Saturday, December 27, 2008


We had planned to have J's family join us for Christmas and New Year's this year, but it didn't work out. On Saturday night we found out they couldn't come. Sunday, the mission president, his wife, and daughter came by and invited us to spend Christmas Eve with them. I was hesitant at first because I didn't want to intrude on their family celebration, but we decided in the end to accept their invitation. I'm so glad we did!

This family is exceptional in many ways--too many to go into here. They have eight children, all grown now except their youngest daughter, who is thirteen and has Down Syndrome. Georgie has become friends with her and she is an absolute delight. She follows an impressive and inspiring physical regimen every day, including a three-mile run and LOTS of monkey bars. She sings and dances. She can read. Most impressive, however, is her loving spirit. She is a joy to be around.

The mission family had a married son, his wife, and their baby there, plus two college-age children, a son and daughter. Four missionaries and two other people were there too. I kicked myself all night for not having brought my camera. When we first got there they did a funny skit--something about the Grinch and missionary work. The mission president's wife is a wonderful actress! Then Santa Claus came out and gave gifts. I would have loved to have the camera when J sat on Santa's lap. Darn!

Dinner was delicious. I had never tasted turducken, and now I'm a convert.

After dinner Georgie and Lidia played some duets together and were much celebrated. After that the mission president's children and our children acted out the nativity story. It was so sweet! Bernie was Mary, and she took her role very seriously. I saw someone taking photos of that, so maybe I can get some copies.

Next we participated in one of their family traditions. For each birthday, everyone in the family pays a compliment to the person whose birthday it is. For Christmas Eve, they all compliment the Savior, so that is what we did. It was a beautiful way to end the evening.

I was so glad to have the opportunity to get to know this family a little better. They seem to be such an interesting mix of serious and fun. The children seem to be very accomplished in a variety of ways and they are very serious about the Gospel. But they are certainly not wet blankets! They seemed to be on good behavior while we were there but I saw some glimpses of potential rowdiness. I talked at length with the college-age daughter and she gave her mom the credit for always making their family traditions fun and exciting. I think I have some improvement to make in that area. I'm always saying that I'm a boring person. Really, I am. Most people would find me boring, and that doesn't bother me in the slightest. However, I don't want my family to think I'm boring. I want us to have fun together, and not just my kind of nerdy "fun."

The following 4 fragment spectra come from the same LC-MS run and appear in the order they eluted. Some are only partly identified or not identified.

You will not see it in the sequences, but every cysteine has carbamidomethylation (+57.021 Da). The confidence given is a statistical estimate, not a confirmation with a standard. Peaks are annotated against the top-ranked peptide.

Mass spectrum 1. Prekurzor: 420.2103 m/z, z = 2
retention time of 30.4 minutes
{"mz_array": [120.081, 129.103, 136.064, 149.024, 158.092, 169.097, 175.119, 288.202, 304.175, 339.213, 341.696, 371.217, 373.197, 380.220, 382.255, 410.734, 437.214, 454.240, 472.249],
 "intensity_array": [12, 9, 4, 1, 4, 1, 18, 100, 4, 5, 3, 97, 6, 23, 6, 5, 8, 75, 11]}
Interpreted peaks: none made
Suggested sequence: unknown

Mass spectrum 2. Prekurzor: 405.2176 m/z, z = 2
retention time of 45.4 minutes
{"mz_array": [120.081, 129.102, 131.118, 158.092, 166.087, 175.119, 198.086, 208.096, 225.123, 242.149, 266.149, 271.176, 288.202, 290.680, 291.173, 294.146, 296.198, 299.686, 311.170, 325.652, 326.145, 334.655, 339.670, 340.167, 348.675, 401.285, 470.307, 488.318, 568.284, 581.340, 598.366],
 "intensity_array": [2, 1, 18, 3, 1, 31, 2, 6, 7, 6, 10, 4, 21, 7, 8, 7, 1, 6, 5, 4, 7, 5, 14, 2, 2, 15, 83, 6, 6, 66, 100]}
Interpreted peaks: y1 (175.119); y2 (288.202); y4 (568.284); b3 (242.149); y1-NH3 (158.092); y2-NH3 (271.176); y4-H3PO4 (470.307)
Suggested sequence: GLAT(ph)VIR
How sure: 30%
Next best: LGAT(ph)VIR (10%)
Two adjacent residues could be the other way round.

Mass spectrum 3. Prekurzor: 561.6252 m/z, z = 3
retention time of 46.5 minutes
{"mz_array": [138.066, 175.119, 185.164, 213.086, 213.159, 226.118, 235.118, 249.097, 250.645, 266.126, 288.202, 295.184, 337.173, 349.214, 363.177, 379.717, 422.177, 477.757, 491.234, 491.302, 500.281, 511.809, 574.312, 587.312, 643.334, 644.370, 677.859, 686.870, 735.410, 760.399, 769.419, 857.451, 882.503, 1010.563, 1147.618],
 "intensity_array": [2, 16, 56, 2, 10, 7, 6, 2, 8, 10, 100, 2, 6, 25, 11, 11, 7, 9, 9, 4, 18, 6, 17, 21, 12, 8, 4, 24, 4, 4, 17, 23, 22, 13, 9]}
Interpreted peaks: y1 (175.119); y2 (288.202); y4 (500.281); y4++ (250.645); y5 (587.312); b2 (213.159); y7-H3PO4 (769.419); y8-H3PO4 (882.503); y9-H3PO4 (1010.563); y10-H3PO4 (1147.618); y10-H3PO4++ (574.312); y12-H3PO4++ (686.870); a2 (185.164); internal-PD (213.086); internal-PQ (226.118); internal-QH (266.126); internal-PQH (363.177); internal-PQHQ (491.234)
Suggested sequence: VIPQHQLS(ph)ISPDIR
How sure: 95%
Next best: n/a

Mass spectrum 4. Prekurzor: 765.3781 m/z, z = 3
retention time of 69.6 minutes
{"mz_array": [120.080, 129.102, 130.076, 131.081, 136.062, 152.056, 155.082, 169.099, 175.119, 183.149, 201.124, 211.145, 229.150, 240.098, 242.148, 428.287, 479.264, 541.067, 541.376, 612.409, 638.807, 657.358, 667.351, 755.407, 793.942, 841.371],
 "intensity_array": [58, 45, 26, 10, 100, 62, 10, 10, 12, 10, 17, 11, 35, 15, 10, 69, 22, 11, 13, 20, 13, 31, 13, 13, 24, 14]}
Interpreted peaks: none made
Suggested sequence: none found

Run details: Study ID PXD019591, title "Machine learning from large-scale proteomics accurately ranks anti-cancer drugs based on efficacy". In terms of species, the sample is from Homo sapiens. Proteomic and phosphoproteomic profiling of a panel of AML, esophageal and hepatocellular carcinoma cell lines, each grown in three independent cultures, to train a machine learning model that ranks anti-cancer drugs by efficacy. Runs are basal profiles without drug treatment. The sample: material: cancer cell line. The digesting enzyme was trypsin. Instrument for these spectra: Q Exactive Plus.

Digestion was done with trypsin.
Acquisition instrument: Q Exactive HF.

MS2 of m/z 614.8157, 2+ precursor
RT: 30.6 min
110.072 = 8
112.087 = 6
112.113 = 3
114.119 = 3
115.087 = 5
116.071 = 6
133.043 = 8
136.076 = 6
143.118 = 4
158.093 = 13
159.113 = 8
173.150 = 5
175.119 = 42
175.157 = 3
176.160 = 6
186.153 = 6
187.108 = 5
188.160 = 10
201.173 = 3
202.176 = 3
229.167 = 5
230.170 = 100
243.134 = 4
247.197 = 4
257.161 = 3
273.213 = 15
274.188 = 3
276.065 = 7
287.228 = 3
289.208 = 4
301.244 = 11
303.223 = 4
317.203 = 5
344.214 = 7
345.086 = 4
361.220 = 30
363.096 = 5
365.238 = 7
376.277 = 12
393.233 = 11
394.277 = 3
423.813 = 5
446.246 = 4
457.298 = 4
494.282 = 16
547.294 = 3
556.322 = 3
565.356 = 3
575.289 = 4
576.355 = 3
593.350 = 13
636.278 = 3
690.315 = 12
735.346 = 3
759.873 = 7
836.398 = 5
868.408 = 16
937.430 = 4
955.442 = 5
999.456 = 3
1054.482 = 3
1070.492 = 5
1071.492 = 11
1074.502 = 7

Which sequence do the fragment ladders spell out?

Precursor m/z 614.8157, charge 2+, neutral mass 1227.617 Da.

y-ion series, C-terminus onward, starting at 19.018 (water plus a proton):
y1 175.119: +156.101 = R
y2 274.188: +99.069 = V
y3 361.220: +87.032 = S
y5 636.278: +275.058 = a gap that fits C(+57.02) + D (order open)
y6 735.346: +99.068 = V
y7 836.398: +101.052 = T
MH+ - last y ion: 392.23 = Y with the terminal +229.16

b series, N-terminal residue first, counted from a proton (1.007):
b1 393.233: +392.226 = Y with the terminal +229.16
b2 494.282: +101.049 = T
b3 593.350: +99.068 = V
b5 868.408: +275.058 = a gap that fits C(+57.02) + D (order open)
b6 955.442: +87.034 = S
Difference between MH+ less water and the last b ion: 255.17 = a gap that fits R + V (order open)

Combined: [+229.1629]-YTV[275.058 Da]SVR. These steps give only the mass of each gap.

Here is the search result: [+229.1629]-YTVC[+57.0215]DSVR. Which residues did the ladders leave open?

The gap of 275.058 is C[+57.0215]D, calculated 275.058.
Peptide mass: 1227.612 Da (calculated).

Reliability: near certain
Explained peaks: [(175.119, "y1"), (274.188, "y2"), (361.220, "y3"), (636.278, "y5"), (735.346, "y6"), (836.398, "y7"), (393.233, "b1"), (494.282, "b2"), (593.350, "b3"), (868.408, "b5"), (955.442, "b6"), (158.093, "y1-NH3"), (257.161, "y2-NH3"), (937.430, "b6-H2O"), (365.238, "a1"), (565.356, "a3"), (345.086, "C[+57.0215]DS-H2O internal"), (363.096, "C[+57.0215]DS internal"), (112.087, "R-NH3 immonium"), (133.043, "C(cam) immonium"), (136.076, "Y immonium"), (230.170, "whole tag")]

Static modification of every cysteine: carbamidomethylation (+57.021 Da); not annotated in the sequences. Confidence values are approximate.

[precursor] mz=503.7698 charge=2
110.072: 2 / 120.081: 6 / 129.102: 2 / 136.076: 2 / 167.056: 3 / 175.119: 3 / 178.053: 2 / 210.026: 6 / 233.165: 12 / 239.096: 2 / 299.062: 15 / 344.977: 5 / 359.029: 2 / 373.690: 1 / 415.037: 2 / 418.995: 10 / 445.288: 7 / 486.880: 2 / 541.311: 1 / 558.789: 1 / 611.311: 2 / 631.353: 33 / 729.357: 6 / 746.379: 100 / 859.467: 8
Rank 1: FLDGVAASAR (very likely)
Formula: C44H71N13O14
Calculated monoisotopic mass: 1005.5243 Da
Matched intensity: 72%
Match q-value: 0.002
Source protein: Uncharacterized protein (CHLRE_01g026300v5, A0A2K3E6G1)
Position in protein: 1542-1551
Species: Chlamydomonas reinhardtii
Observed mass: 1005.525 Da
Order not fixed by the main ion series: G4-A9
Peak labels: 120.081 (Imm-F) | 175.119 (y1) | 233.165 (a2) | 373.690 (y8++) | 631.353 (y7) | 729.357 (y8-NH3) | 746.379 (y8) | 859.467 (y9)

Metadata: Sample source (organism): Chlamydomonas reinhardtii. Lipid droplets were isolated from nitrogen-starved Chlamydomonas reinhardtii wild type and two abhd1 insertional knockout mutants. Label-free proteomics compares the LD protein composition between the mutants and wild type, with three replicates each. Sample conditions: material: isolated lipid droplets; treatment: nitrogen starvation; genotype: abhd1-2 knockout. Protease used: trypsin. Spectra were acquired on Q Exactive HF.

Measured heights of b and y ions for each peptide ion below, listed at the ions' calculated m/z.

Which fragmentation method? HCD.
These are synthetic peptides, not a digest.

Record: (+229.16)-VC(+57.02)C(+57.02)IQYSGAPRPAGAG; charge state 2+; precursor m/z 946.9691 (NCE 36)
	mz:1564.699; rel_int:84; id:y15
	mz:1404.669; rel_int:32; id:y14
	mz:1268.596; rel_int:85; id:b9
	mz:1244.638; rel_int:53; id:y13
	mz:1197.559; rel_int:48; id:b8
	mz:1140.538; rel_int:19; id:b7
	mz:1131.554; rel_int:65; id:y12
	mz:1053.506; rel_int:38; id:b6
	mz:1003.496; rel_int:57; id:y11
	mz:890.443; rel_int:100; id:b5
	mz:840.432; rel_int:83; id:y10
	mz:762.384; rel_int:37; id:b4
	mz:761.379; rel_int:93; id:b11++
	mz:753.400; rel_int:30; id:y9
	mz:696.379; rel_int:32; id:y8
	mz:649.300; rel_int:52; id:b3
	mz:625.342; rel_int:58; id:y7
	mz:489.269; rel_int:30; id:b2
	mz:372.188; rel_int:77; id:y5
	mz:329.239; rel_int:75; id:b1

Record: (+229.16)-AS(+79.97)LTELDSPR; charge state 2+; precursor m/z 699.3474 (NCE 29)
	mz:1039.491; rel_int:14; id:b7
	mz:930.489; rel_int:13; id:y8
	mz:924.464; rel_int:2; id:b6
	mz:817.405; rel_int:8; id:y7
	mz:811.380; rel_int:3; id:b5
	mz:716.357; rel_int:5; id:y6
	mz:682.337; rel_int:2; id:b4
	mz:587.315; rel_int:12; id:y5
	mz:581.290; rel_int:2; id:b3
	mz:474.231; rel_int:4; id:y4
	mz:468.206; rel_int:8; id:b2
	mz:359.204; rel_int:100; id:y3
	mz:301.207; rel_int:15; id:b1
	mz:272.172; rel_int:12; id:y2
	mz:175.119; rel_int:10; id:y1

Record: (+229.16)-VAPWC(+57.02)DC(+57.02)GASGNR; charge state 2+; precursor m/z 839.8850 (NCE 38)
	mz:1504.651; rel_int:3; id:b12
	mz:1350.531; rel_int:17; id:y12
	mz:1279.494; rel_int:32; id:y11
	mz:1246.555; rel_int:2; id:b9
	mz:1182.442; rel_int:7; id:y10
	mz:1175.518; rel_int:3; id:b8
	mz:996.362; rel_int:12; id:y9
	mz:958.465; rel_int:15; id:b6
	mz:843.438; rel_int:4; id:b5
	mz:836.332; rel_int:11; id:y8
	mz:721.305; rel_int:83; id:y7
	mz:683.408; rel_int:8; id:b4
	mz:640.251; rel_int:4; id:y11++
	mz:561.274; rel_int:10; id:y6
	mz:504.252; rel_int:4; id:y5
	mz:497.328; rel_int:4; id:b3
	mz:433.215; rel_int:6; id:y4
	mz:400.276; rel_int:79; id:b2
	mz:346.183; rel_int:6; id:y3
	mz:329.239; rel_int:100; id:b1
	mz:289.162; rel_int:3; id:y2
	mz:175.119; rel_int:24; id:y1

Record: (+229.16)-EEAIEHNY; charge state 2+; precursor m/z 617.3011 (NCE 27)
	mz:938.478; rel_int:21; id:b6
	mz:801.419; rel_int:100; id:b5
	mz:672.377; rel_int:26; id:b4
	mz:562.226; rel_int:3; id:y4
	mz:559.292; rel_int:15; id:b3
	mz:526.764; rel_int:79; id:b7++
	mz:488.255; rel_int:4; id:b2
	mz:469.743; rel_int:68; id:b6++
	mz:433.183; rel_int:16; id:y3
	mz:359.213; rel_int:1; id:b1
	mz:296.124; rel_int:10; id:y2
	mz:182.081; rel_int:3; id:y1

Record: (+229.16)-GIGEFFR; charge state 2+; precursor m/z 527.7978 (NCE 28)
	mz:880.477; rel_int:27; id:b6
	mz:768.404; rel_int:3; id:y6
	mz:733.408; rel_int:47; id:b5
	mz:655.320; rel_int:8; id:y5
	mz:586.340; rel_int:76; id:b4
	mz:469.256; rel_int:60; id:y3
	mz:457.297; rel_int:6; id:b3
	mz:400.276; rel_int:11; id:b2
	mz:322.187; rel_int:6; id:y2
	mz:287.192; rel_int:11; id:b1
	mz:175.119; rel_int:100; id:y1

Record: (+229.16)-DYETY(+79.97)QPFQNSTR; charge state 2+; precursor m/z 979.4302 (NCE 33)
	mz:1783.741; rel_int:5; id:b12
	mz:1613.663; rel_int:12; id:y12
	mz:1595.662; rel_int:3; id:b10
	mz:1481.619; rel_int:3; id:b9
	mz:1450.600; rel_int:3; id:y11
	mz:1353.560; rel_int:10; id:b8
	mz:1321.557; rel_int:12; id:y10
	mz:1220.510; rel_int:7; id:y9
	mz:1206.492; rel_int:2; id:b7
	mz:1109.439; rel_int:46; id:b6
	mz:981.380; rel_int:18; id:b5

Today I saw photos some friends took of their Christmas Eve celebration. This happens to be another family with eight children, all over eighteen except the youngest, though it looked like they had six of the eight there. They moved to London in August and they rented a cottage in the Lake District for Christmas. Of course they had all kinds of incredible photos of the scenery, but they also had a few pictures taken of their "British murder mystery"-themed Christmas Eve. It doesn't seem likely that this particular activity is a tradition of years. But after years of knowing this family, I know that fun is a tradition. I can see myself aspiring and in some way accomplishing something like that--maybe we won't do the same things every single year, but we can make sure we do something fun Christmas Eve. Something memorable. Maybe we can manage a few skits. Though I haven't done much of that with my kids and didn't do it in my home growing up, it was an ancestral tradition. Here is a photo of the Haseltines all ready to put on a play for the grange. (What grange hall was that, anyone know?) As you can see, this wasn't the most politically correct of plays, but cut them some slack. It must have been the early 50s. My grandmother is the one seated on the far right, holding a baby (my mother, I think?) in her arms.


Anonymous said...

Hahaha! Yeah! "Politically Correct" is not a word Gram is too acquainted with! Haha! That baby on the far left is cracking me up! That is awful.

We always had a really peaceful Christmas Eve. We put on the Nativity scene, and we eat a quiet dinner and sing songs. The kids usually end up going to bed fairly early - around nine or so. Really though, that is my favorite part of the Christmas season. I also like singing "O, Come, All Ye Faithful" in the morning before we open presents.

ML said...

I enjoyed reading this post--it's interesting to see how different people celebrate and the traditions they form.

Anonymous said...

I didn't know what turducken was but I do know what Pandora's cushion is. I've seen it done on BBC cooking shows a lot but its a goose with chicken and quail.

That little black baby is a doll and was made for the play.

ProMom said...

In the "Little House on the Prairie" stories, Pa Ingalls was always going to Grange meetings. I thought the Grange was the farmer's association. Anyone else know?

Chocolate on my Cranium said...

I love how each family finds what traditions work for them. The family photo is great! I wonder what skit/play they were doing? The "black" baby is hilarious! Reminds me of the old cartoons.

Anonymous said...

Yes, dear, that is me in all of my bald-headed glory! ...mum